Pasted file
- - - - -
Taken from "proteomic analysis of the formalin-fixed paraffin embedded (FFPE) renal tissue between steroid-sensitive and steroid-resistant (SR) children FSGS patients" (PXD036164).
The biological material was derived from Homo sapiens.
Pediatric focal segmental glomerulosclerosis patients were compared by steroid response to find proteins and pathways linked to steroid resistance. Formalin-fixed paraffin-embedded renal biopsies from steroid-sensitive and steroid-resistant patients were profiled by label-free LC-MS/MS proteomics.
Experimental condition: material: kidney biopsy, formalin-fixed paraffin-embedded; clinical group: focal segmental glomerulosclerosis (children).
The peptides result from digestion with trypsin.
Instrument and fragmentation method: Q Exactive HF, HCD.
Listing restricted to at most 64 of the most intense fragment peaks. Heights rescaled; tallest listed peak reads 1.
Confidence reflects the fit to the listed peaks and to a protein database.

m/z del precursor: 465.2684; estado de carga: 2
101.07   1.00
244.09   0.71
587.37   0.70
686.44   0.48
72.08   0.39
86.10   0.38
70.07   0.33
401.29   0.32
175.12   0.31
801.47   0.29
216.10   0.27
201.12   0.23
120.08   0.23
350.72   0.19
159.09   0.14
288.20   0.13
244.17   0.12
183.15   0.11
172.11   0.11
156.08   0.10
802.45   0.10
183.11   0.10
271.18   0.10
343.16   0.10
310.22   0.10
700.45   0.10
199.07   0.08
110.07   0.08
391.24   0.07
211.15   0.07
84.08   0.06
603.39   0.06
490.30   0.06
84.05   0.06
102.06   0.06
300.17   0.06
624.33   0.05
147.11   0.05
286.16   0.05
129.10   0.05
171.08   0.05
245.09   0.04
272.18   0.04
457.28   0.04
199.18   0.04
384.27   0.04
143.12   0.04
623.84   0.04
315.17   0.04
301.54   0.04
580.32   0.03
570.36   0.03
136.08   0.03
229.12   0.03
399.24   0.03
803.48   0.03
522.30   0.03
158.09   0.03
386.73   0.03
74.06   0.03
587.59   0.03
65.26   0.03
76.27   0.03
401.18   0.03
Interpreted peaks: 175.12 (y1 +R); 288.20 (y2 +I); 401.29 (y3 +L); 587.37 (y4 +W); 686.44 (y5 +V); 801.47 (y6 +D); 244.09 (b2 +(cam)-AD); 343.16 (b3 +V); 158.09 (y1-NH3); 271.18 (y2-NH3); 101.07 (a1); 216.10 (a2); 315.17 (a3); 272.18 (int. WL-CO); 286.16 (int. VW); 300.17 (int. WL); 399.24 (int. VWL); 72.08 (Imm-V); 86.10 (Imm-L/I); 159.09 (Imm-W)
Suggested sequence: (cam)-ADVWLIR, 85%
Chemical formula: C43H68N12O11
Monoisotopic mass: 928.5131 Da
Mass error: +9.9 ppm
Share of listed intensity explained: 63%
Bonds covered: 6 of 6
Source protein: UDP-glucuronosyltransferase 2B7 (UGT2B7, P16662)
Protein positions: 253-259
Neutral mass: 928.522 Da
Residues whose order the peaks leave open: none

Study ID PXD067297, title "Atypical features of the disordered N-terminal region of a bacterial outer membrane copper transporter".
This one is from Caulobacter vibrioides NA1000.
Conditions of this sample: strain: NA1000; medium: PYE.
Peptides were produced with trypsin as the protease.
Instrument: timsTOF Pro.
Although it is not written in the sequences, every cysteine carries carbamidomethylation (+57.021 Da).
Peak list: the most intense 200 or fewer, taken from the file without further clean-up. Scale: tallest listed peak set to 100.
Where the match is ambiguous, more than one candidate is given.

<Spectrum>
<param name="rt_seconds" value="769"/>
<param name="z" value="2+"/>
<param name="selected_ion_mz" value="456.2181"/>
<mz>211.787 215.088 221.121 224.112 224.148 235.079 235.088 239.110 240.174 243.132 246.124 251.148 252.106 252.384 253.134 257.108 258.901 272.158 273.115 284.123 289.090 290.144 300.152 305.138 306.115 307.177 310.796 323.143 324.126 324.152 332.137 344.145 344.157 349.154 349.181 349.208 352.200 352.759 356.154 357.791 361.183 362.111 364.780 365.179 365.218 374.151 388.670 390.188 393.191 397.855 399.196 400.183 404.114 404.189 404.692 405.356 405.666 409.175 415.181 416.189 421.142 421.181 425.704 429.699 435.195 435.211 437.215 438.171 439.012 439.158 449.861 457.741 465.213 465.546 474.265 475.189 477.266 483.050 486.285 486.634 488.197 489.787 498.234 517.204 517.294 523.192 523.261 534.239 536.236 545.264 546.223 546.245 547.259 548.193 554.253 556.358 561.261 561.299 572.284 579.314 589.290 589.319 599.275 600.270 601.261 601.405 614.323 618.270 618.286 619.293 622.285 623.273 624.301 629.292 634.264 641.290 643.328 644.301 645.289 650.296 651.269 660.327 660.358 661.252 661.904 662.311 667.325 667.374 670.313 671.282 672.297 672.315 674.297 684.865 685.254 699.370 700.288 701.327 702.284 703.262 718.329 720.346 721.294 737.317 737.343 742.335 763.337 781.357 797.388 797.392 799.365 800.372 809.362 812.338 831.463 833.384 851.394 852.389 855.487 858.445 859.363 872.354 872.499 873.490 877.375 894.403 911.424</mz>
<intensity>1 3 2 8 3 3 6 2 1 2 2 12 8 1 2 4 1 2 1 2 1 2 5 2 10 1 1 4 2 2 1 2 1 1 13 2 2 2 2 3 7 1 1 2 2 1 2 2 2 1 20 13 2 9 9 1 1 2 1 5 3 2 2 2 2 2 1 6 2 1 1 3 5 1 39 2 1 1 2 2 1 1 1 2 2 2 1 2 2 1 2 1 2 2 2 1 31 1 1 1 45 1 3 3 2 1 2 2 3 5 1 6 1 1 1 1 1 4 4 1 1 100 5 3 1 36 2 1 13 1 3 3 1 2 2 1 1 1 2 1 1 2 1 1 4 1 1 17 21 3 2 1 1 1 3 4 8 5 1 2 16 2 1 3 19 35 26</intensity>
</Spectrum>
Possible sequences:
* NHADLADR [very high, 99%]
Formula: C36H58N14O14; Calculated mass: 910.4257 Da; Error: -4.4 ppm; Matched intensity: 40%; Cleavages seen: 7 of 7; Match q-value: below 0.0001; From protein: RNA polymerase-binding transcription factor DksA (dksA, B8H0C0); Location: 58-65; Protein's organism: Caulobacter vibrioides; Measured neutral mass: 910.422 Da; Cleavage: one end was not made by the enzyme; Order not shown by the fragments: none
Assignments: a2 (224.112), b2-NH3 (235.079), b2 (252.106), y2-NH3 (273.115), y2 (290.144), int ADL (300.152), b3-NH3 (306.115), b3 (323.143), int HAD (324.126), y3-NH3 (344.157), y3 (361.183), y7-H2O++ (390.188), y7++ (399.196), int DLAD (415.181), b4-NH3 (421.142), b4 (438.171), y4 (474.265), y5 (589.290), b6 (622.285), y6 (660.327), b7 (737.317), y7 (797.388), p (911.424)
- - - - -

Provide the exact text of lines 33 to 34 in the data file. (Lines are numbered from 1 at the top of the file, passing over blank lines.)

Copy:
343.16   0.10
310.22   0.10